PYTHAGORAS, SYMBOLS OF. The esoteric or secret instructions of Pythagoras were explained with the aid of symbols, as the readiest and most efficient method of im pressing upon the mind of the candidate for the mysteries the sublime truths and moral lessons for which the school of that justly celebrated philosopher was distinguished. A few of the most important symbols are here explained. The Equilateral Triangle, a perfect figure, was adopted among the ancient nations as a symbol of Deity, the principle And author of all sublunary things; the essence of Light and Truth, who was, and is, and shall be. The Square compre hends the union of the celestial and terrestrial elements of power; and was the emblem of Morality and Justice. The Tetraclys was a sacred emblem, which was expressed by ten jods disposed in the form of a triangle, each side containing four. This was the most expressive symbol of Pythagoras.
On it the obligation to the aspirant was propounded; and it was denominated the Trigonon mysticism, because it was the conservator of many awful and important truths, which are explained as follows: The one point represented the Monad, or active principle; the two points the Dead, or passive principle; the three points the Triad, or the world proceeding from their union; the four, the Quarternary, or the liberal sciences. The Cube was the symbol of the mind of man,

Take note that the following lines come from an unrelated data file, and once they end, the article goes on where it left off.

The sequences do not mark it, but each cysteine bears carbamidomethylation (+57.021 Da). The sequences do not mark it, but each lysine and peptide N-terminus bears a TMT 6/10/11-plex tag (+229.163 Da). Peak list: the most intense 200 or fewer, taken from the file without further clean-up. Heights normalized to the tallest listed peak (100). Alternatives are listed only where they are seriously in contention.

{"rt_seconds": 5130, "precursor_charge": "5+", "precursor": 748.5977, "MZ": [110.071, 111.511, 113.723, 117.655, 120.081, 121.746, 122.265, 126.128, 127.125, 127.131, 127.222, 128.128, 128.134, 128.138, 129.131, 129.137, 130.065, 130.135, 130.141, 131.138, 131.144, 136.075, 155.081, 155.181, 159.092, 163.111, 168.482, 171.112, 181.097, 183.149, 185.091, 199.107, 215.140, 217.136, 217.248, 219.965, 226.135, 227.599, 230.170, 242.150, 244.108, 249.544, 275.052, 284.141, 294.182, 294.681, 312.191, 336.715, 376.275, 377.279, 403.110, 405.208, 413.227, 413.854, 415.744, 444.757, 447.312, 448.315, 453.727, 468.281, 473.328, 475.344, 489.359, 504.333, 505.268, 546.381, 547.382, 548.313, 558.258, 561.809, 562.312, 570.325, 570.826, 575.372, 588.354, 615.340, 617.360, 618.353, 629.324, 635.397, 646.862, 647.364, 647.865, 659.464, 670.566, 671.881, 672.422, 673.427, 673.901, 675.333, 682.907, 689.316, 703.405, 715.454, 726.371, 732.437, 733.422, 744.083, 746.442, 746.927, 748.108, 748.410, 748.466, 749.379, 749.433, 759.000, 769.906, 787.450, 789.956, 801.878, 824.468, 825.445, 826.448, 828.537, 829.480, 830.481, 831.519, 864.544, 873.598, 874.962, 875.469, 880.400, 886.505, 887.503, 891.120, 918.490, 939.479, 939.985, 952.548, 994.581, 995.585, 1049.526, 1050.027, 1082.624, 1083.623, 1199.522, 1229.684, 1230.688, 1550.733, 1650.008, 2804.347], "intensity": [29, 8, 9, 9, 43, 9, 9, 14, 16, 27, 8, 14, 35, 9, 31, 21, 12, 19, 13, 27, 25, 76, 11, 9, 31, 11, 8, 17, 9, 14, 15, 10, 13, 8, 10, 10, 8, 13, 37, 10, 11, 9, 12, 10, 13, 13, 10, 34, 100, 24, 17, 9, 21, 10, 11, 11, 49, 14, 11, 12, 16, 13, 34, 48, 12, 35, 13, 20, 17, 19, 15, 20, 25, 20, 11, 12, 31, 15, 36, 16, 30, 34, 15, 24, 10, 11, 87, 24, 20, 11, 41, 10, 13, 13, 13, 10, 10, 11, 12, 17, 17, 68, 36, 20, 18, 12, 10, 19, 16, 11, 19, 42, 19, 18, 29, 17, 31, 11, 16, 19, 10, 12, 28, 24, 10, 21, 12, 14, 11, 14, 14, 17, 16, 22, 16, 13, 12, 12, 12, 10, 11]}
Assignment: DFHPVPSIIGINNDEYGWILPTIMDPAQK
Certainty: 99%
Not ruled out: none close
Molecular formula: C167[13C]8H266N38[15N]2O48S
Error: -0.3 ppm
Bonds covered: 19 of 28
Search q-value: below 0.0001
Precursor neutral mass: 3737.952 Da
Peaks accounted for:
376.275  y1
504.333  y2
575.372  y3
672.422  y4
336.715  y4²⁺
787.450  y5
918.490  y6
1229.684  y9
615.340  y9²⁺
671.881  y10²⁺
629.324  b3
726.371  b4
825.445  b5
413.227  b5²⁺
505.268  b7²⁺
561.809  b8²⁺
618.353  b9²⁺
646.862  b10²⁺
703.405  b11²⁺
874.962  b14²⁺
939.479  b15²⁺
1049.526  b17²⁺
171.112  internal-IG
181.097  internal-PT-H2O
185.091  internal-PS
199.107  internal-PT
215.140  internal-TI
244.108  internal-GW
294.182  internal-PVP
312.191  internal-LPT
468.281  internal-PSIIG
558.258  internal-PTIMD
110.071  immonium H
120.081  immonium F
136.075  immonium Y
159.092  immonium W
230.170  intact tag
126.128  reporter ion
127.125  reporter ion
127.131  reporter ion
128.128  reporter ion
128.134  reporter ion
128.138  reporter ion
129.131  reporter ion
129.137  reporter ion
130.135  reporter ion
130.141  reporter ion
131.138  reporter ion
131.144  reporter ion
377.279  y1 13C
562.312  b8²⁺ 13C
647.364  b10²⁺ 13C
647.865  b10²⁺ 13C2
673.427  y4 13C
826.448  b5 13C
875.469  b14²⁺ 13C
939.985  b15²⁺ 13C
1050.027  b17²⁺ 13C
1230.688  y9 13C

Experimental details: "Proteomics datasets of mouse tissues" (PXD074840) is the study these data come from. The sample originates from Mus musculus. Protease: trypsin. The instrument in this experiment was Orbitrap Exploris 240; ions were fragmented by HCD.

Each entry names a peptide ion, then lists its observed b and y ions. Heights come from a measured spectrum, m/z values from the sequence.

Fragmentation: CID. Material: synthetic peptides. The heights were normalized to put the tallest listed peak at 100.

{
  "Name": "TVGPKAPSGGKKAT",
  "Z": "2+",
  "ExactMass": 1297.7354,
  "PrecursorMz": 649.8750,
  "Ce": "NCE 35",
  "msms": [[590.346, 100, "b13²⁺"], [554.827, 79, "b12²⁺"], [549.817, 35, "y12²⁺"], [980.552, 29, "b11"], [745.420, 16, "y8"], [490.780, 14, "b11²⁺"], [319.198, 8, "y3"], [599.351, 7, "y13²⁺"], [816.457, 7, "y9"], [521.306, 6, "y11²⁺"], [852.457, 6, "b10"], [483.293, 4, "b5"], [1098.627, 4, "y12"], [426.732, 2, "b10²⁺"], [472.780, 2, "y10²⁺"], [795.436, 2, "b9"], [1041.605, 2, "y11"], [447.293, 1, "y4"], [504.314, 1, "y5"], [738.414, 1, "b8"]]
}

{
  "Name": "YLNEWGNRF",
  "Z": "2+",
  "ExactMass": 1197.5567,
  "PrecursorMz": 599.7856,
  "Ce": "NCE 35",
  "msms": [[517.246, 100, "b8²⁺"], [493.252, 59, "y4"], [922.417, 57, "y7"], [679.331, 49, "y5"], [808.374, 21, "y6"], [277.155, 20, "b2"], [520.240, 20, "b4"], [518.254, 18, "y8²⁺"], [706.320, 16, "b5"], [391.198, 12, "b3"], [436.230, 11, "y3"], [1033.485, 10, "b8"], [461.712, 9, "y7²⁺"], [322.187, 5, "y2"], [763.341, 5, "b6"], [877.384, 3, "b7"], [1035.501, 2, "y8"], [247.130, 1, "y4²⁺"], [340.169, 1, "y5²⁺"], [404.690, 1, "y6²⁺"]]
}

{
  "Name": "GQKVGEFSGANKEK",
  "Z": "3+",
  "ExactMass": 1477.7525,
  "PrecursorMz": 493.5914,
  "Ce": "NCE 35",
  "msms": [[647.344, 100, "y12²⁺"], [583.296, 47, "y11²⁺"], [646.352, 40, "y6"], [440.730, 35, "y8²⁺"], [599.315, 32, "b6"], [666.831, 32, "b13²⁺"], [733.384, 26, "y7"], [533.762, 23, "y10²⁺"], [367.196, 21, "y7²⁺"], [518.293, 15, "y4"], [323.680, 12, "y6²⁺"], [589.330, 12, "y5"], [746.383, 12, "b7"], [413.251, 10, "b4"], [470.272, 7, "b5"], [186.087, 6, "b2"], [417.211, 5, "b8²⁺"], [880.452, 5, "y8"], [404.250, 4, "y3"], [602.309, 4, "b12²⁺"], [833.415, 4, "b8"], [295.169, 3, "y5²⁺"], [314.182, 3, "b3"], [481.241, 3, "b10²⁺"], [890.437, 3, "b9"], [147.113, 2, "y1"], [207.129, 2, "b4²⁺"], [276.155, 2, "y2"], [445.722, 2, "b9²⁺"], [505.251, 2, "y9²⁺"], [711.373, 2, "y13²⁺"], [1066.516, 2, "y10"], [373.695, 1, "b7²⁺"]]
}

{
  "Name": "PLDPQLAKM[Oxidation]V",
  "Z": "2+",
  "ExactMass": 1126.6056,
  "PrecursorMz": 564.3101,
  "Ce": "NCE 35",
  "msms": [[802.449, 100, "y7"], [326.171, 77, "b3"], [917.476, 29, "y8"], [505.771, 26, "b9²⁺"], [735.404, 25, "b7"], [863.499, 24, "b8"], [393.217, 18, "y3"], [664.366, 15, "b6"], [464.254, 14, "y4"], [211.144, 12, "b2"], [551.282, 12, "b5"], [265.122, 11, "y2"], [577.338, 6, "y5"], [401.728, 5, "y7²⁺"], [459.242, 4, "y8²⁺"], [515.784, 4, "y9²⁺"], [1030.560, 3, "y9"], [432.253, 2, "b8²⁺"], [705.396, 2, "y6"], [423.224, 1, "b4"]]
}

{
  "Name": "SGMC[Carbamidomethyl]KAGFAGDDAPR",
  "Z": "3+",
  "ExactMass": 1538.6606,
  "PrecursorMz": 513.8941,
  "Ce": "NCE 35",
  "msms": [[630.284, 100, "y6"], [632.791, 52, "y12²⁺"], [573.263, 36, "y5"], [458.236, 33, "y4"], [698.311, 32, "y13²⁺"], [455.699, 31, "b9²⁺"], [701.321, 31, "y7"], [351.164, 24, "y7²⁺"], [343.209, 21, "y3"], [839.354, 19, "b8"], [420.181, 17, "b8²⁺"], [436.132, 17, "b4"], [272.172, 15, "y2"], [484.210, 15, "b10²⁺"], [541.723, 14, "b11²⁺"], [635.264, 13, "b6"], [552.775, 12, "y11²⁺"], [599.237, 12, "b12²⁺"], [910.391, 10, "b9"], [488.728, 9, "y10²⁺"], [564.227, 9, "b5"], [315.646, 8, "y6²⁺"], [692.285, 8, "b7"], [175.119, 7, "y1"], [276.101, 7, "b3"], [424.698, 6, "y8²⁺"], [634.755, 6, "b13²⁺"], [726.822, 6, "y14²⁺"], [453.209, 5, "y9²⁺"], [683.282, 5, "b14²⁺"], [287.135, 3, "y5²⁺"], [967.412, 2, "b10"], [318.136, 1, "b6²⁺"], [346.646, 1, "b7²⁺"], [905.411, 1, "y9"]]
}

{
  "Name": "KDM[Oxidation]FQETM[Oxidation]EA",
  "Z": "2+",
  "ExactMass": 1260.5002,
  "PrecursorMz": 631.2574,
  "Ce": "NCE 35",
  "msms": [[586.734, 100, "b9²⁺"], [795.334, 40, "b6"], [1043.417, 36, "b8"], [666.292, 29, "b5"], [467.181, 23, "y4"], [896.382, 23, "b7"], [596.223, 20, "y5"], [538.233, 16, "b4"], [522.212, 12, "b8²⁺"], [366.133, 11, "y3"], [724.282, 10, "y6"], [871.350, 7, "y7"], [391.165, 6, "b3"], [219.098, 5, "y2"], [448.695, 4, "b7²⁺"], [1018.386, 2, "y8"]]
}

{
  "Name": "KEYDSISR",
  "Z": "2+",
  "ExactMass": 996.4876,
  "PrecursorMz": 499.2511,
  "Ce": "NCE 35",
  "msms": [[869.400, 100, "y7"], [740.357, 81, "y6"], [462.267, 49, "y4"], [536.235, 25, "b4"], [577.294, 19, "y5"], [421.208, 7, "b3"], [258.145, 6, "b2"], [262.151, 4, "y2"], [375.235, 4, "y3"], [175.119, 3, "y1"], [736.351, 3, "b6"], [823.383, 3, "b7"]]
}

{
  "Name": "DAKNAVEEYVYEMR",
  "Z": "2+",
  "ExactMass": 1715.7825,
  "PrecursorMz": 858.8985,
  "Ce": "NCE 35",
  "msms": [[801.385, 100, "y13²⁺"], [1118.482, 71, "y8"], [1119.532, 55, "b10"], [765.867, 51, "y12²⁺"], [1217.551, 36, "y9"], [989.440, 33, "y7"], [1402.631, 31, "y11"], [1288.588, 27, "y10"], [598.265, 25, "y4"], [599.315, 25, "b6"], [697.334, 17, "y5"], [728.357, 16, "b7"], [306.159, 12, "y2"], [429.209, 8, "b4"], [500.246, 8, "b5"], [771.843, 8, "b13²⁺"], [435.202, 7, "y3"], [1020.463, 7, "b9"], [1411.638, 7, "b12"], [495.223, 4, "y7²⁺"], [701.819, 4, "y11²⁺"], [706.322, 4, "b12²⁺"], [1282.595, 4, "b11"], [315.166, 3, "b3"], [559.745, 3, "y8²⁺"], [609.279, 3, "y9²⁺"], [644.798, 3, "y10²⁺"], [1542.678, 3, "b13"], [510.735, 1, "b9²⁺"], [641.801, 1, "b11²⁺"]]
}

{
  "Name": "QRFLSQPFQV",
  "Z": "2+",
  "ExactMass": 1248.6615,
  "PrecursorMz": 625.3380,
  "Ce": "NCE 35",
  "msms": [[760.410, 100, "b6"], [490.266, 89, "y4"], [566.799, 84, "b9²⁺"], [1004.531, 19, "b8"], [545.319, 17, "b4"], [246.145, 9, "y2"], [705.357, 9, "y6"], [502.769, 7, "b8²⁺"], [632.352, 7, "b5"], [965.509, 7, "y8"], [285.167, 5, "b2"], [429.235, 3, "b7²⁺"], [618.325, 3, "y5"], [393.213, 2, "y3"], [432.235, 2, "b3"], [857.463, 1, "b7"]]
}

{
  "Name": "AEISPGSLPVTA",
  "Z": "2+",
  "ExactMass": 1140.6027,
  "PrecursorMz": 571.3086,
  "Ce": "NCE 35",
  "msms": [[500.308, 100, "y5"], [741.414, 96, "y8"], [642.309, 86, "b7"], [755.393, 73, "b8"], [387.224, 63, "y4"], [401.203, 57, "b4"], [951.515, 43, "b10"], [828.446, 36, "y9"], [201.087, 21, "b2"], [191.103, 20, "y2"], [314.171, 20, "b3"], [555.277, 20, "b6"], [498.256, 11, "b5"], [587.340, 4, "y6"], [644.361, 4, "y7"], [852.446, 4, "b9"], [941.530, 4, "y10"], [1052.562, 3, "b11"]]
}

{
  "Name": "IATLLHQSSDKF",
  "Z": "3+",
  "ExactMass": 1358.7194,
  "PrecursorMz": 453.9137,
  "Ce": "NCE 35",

after a well-spent life in acts of piety and devotion, and thus prepared by virtue for translation into the society of the celestial gods. The Point within a Circle was the symbol of the universe. The use of this emblem is coeval with the first created man—the creation was the circle and himself the center. The Dodeccedron, or figure of twelve sides, was also a symbol of the universe. The Triple Triangle—a unity 41i of perfectness—was a symbol of health, and was called Hygeia. The Forty-seventh proposition of Euclid was in c Iuted and explained by Pythagoras, and is so extensively useful that it has been adopted in all Lodges as a significant symbol of Freemasonry. The letter Y was a symbolical rep resentation of the course of human life. Youth, arriving at manhood, sees two roads before him, and deliberates which he shall pursue. If he meet .with a guide that directs him to pursue philosophy, and he procures initiation, his life shall be honorable and his death happy. But if he omits to do this, and takes the left hand path, which appears broader and better, it will lead to sloth and luxury; will waste his estate, impair his health, and bring on an old age of infamy and misery.*